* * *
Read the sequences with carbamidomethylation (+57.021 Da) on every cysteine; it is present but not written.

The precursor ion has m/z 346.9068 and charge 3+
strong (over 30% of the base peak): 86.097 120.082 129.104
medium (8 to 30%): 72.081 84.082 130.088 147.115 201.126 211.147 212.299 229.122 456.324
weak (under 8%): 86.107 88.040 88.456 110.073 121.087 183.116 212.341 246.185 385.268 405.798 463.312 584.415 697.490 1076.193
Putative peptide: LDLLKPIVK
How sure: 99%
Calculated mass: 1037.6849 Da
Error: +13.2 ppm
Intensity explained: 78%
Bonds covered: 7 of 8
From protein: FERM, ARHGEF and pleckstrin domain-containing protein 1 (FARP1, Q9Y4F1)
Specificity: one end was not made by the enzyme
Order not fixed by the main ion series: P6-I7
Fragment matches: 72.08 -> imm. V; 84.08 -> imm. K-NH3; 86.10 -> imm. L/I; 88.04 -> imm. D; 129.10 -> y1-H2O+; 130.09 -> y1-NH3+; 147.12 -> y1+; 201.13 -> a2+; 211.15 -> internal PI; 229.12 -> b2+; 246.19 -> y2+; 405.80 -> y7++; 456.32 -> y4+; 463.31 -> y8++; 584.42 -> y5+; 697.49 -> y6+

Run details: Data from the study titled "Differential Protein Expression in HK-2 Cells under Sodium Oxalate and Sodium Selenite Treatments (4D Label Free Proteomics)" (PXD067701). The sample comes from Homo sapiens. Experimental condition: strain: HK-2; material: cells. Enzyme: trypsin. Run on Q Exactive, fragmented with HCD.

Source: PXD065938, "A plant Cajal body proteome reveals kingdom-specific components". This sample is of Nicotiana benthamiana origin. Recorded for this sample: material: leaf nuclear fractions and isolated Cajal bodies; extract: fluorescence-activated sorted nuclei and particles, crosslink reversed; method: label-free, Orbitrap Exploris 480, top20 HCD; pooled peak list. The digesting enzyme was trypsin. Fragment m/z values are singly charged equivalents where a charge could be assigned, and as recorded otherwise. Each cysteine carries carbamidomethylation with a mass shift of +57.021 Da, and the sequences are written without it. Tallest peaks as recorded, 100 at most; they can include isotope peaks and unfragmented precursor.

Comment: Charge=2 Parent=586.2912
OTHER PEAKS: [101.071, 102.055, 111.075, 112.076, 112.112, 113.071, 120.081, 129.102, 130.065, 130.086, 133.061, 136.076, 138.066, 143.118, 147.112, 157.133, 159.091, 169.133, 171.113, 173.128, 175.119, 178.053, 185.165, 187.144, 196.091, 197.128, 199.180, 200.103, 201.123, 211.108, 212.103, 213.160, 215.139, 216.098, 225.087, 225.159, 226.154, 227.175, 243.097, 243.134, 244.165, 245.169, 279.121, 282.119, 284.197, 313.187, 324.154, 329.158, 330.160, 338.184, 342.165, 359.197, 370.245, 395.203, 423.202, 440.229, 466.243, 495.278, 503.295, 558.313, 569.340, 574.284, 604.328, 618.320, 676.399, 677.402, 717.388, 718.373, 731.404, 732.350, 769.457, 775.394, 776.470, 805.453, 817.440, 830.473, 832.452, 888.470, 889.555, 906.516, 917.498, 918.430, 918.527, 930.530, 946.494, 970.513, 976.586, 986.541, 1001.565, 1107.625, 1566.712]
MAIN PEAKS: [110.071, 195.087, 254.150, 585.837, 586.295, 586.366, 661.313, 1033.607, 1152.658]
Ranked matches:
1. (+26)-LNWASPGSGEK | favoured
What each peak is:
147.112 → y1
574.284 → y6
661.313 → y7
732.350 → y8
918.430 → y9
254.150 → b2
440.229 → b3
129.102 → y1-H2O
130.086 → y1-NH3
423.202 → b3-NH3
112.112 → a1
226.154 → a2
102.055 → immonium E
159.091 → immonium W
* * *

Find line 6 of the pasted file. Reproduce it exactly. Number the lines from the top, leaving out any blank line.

Putative peptide: LDLLKPIVK